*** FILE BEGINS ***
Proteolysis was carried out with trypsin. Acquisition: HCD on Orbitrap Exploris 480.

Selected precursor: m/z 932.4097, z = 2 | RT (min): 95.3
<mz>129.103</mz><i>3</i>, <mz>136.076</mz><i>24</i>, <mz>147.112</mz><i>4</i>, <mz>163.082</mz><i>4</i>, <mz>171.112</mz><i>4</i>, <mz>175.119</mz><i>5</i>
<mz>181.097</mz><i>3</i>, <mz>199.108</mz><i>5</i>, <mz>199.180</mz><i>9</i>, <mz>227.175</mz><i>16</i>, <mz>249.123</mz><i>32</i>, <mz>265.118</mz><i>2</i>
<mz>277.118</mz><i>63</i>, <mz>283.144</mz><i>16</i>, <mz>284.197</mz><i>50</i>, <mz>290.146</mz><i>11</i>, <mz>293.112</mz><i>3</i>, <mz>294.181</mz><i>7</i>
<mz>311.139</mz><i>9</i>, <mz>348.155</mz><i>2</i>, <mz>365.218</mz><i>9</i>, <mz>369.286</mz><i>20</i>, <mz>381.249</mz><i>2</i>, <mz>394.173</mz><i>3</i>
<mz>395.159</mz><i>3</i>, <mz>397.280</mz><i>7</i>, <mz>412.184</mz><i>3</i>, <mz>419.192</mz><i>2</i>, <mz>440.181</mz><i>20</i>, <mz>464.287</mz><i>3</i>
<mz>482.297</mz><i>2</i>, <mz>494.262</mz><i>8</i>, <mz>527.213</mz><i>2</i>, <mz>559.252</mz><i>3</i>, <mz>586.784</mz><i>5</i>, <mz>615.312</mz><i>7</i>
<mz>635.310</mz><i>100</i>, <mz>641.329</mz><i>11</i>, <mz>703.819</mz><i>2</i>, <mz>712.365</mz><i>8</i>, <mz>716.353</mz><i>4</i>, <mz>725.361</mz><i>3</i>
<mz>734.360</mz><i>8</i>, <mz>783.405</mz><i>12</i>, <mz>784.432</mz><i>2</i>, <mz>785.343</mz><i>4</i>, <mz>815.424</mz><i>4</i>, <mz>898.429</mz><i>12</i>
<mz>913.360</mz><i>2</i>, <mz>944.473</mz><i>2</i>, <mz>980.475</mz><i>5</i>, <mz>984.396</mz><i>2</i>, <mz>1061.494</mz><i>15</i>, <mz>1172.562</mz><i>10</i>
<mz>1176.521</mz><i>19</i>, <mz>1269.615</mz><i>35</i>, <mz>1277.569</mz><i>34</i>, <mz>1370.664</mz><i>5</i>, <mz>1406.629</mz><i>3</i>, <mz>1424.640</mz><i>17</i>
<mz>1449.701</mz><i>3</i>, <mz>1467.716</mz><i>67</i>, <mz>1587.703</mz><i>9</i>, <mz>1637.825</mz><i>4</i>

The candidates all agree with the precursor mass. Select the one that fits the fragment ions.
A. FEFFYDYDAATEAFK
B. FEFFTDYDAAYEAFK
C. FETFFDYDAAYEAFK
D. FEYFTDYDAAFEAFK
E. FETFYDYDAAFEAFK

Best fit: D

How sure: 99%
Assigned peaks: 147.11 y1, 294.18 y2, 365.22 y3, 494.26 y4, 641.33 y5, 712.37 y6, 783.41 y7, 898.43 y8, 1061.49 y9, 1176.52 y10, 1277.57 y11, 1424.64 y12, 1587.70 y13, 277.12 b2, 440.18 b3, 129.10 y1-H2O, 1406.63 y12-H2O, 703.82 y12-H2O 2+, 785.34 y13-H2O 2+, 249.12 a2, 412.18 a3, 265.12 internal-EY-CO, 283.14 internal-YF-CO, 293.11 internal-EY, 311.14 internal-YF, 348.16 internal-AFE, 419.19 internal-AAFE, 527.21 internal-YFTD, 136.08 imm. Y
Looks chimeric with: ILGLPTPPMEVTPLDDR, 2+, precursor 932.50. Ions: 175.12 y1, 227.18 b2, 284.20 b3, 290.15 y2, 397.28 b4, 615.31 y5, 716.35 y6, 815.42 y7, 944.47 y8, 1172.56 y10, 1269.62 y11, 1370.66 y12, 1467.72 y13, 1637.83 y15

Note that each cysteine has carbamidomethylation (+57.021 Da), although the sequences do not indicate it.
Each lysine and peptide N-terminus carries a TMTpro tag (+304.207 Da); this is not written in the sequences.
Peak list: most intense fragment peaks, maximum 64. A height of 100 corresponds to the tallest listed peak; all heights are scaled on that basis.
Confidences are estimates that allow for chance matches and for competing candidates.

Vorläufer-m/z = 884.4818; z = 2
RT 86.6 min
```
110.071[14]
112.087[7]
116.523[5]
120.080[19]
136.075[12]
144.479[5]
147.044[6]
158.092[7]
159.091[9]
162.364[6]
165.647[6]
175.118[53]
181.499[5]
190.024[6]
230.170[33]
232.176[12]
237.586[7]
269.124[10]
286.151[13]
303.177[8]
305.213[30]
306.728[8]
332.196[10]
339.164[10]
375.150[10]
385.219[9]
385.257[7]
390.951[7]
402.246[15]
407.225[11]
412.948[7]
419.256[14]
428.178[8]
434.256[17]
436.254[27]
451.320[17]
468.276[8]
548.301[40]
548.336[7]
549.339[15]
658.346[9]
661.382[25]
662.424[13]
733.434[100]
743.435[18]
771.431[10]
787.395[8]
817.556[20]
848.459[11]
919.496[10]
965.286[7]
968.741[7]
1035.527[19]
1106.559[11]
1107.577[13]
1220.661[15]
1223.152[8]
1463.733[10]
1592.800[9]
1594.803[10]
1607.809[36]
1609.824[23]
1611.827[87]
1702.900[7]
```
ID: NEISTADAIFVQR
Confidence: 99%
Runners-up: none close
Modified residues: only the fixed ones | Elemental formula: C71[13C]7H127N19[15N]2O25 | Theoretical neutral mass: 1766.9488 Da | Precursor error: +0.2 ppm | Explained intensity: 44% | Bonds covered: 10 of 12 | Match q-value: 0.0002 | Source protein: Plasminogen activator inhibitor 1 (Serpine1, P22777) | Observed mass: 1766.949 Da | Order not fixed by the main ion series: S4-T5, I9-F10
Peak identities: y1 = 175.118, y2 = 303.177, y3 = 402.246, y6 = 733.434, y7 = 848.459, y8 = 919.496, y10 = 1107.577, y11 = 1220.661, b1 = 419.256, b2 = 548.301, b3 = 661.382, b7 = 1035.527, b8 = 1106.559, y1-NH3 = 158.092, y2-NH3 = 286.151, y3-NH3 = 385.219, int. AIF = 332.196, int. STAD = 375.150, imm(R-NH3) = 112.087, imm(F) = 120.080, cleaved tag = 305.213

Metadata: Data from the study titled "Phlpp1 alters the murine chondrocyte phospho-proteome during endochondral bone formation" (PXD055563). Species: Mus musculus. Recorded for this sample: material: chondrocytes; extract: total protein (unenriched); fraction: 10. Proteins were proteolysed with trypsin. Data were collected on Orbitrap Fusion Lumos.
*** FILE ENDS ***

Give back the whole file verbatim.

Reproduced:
Proteolysis was carried out with trypsin. Acquisition: HCD on Orbitrap Exploris 480.

Selected precursor: m/z 932.4097, z = 2 | RT (min): 95.3
<mz>129.103</mz><i>3</i>, <mz>136.076</mz><i>24</i>, <mz>147.112</mz><i>4</i>, <mz>163.082</mz><i>4</i>, <mz>171.112</mz><i>4</i>, <mz>175.119</mz><i>5</i>
<mz>181.097</mz><i>3</i>, <mz>199.108</mz><i>5</i>, <mz>199.180</mz><i>9</i>, <mz>227.175</mz><i>16</i>, <mz>249.123</mz><i>32</i>, <mz>265.118</mz><i>2</i>
<mz>277.118</mz><i>63</i>, <mz>283.144</mz><i>16</i>, <mz>284.197</mz><i>50</i>, <mz>290.146</mz><i>11</i>, <mz>293.112</mz><i>3</i>, <mz>294.181</mz><i>7</i>
<mz>311.139</mz><i>9</i>, <mz>348.155</mz><i>2</i>, <mz>365.218</mz><i>9</i>, <mz>369.286</mz><i>20</i>, <mz>381.249</mz><i>2</i>, <mz>394.173</mz><i>3</i>
<mz>395.159</mz><i>3</i>, <mz>397.280</mz><i>7</i>, <mz>412.184</mz><i>3</i>, <mz>419.192</mz><i>2</i>, <mz>440.181</mz><i>20</i>, <mz>464.287</mz><i>3</i>
<mz>482.297</mz><i>2</i>, <mz>494.262</mz><i>8</i>, <mz>527.213</mz><i>2</i>, <mz>559.252</mz><i>3</i>, <mz>586.784</mz><i>5</i>, <mz>615.312</mz><i>7</i>
<mz>635.310</mz><i>100</i>, <mz>641.329</mz><i>11</i>, <mz>703.819</mz><i>2</i>, <mz>712.365</mz><i>8</i>, <mz>716.353</mz><i>4</i>, <mz>725.361</mz><i>3</i>
<mz>734.360</mz><i>8</i>, <mz>783.405</mz><i>12</i>, <mz>784.432</mz><i>2</i>, <mz>785.343</mz><i>4</i>, <mz>815.424</mz><i>4</i>, <mz>898.429</mz><i>12</i>
<mz>913.360</mz><i>2</i>, <mz>944.473</mz><i>2</i>, <mz>980.475</mz><i>5</i>, <mz>984.396</mz><i>2</i>, <mz>1061.494</mz><i>15</i>, <mz>1172.562</mz><i>10</i>
<mz>1176.521</mz><i>19</i>, <mz>1269.615</mz><i>35</i>, <mz>1277.569</mz><i>34</i>, <mz>1370.664</mz><i>5</i>, <mz>1406.629</mz><i>3</i>, <mz>1424.640</mz><i>17</i>
<mz>1449.701</mz><i>3</i>, <mz>1467.716</mz><i>67</i>, <mz>1587.703</mz><i>9</i>, <mz>1637.825</mz><i>4</i>

The candidates all agree with the precursor mass. Select the one that fits the fragment ions.
A. FEFFYDYDAATEAFK
B. FEFFTDYDAAYEAFK
C. FETFFDYDAAYEAFK
D. FEYFTDYDAAFEAFK
E. FETFYDYDAAFEAFK

Best fit: D

How sure: 99%
Assigned peaks: 147.11 y1, 294.18 y2, 365.22 y3, 494.26 y4, 641.33 y5, 712.37 y6, 783.41 y7, 898.43 y8, 1061.49 y9, 1176.52 y10, 1277.57 y11, 1424.64 y12, 1587.70 y13, 277.12 b2, 440.18 b3, 129.10 y1-H2O, 1406.63 y12-H2O, 703.82 y12-H2O 2+, 785.34 y13-H2O 2+, 249.12 a2, 412.18 a3, 265.12 internal-EY-CO, 283.14 internal-YF-CO, 293.11 internal-EY, 311.14 internal-YF, 348.16 internal-AFE, 419.19 internal-AAFE, 527.21 internal-YFTD, 136.08 imm. Y
Looks chimeric with: ILGLPTPPMEVTPLDDR, 2+, precursor 932.50. Ions: 175.12 y1, 227.18 b2, 284.20 b3, 290.15 y2, 397.28 b4, 615.31 y5, 716.35 y6, 815.42 y7, 944.47 y8, 1172.56 y10, 1269.62 y11, 1370.66 y12, 1467.72 y13, 1637.83 y15

Note that each cysteine has carbamidomethylation (+57.021 Da), although the sequences do not indicate it.
Each lysine and peptide N-terminus carries a TMTpro tag (+304.207 Da); this is not written in the sequences.
Peak list: most intense fragment peaks, maximum 64. A height of 100 corresponds to the tallest listed peak; all heights are scaled on that basis.
Confidences are estimates that allow for chance matches and for competing candidates.

Vorläufer-m/z = 884.4818; z = 2
RT 86.6 min
```
110.071[14]
112.087[7]
116.523[5]
120.080[19]
136.075[12]
144.479[5]
147.044[6]
158.092[7]
159.091[9]
162.364[6]
165.647[6]
175.118[53]
181.499[5]
190.024[6]
230.170[33]
232.176[12]
237.586[7]
269.124[10]
286.151[13]
303.177[8]
305.213[30]
306.728[8]
332.196[10]
339.164[10]
375.150[10]
385.219[9]
385.257[7]
390.951[7]
402.246[15]
407.225[11]
412.948[7]
419.256[14]
428.178[8]
434.256[17]
436.254[27]
451.320[17]
468.276[8]
548.301[40]
548.336[7]
549.339[15]
658.346[9]
661.382[25]
662.424[13]
733.434[100]
743.435[18]
771.431[10]
787.395[8]
817.556[20]
848.459[11]
919.496[10]
965.286[7]
968.741[7]
1035.527[19]
1106.559[11]
1107.577[13]
1220.661[15]
1223.152[8]
1463.733[10]
1592.800[9]
1594.803[10]
1607.809[36]
1609.824[23]
1611.827[87]
1702.900[7]
```
ID: NEISTADAIFVQR
Confidence: 99%
Runners-up: none close
Modified residues: only the fixed ones | Elemental formula: C71[13C]7H127N19[15N]2O25 | Theoretical neutral mass: 1766.9488 Da | Precursor error: +0.2 ppm | Explained intensity: 44% | Bonds covered: 10 of 12 | Match q-value: 0.0002 | Source protein: Plasminogen activator inhibitor 1 (Serpine1, P22777) | Observed mass: 1766.949 Da | Order not fixed by the main ion series: S4-T5, I9-F10
Peak identities: y1 = 175.118, y2 = 303.177, y3 = 402.246, y6 = 733.434, y7 = 848.459, y8 = 919.496, y10 = 1107.577, y11 = 1220.661, b1 = 419.256, b2 = 548.301, b3 = 661.382, b7 = 1035.527, b8 = 1106.559, y1-NH3 = 158.092, y2-NH3 = 286.151, y3-NH3 = 385.219, int. AIF = 332.196, int. STAD = 375.150, imm(R-NH3) = 112.087, imm(F) = 120.080, cleaved tag = 305.213

Metadata: Data from the study titled "Phlpp1 alters the murine chondrocyte phospho-proteome during endochondral bone formation" (PXD055563). Species: Mus musculus. Recorded for this sample: material: chondrocytes; extract: total protein (unenriched); fraction: 10. Proteins were proteolysed with trypsin. Data were collected on Orbitrap Fusion Lumos.